Naming and shaming in a ‘fair’ way. On disentangling the influence of policy in observed outcomes
AbstractNaming and shaming is a frequently applied incentive by supra-national organizations. Although common practice, a mere comparison between the outcome variable is meaningless. The observed outcome variable consists of two parts: (1) a part which is due to the general economic climate and where the policy maker does not have an influence on; (2) a ‘net’ part which is the direct result of policy interventions. This paper suggests a regression model to estimate the net policy outcome. The proposed linear panel data model accounts for short and long term economic influences, as well as time and country fixed effects. This yields an indication on the effect attributed to policy making. It is applied to early school leaving outcomes, which increasingly attract attention since recent policy actions stipulated in, e.g., the Lisbon Agenda or the No Child Left Behind Act. Despite Portugals’ best performance in the traditional naming and shaming model, once controlled for non direct policy influences, the results indicate that Luxembourg and the Netherlands can be named, while Portugal and Spain should be shamed.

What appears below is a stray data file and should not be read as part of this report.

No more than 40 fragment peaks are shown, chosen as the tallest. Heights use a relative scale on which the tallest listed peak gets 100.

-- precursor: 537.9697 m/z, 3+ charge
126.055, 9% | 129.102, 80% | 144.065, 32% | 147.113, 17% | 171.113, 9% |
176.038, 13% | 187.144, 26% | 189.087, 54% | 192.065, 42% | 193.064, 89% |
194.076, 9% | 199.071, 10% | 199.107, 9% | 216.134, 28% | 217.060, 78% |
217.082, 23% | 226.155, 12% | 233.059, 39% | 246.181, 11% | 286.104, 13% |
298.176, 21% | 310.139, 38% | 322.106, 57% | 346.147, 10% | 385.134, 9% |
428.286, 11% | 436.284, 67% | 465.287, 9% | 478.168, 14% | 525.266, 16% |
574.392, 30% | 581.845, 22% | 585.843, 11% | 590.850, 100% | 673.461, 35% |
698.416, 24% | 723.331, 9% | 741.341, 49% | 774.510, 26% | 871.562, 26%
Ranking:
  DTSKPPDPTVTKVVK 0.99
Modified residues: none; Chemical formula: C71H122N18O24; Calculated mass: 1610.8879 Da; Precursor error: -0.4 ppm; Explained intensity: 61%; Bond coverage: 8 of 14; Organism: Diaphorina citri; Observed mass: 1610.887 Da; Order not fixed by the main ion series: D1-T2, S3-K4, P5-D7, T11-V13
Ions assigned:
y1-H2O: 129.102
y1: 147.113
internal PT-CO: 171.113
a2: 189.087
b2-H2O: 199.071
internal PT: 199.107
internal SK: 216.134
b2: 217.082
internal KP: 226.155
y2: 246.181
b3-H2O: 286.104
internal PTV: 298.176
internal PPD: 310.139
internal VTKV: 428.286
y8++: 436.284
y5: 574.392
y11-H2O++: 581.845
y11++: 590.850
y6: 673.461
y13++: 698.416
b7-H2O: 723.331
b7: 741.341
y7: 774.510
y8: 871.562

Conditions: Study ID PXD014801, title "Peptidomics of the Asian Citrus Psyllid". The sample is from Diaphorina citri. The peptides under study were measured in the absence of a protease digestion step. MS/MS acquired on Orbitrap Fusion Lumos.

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Bibliographic InfoArticle provided by Elsevier in its journal Journal of Policy Modeling.
Volume (Year): 34 (2012)
Issue (Month): 5 ()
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Web page: http://www.elsevier.com/locate/inca/505735
Naming and shaming; Benchmarking; Panel data model; School dropout;
Find related papers by JEL classification:
- J23 - Labor and Demographic Economics - - Demand and Supply of Labor - - - Labor Demand
- J24 - Labor and Demographic Economics - - Demand and Supply of Labor - - - Human Capital; Skills; Occupational Choice; Labor Productivity
- C23 - Mathematical and Quantitative Methods - - Single Equation Models; Single Variables - - - Models with Panel Data; Longitudinal Data; Spatial Time Series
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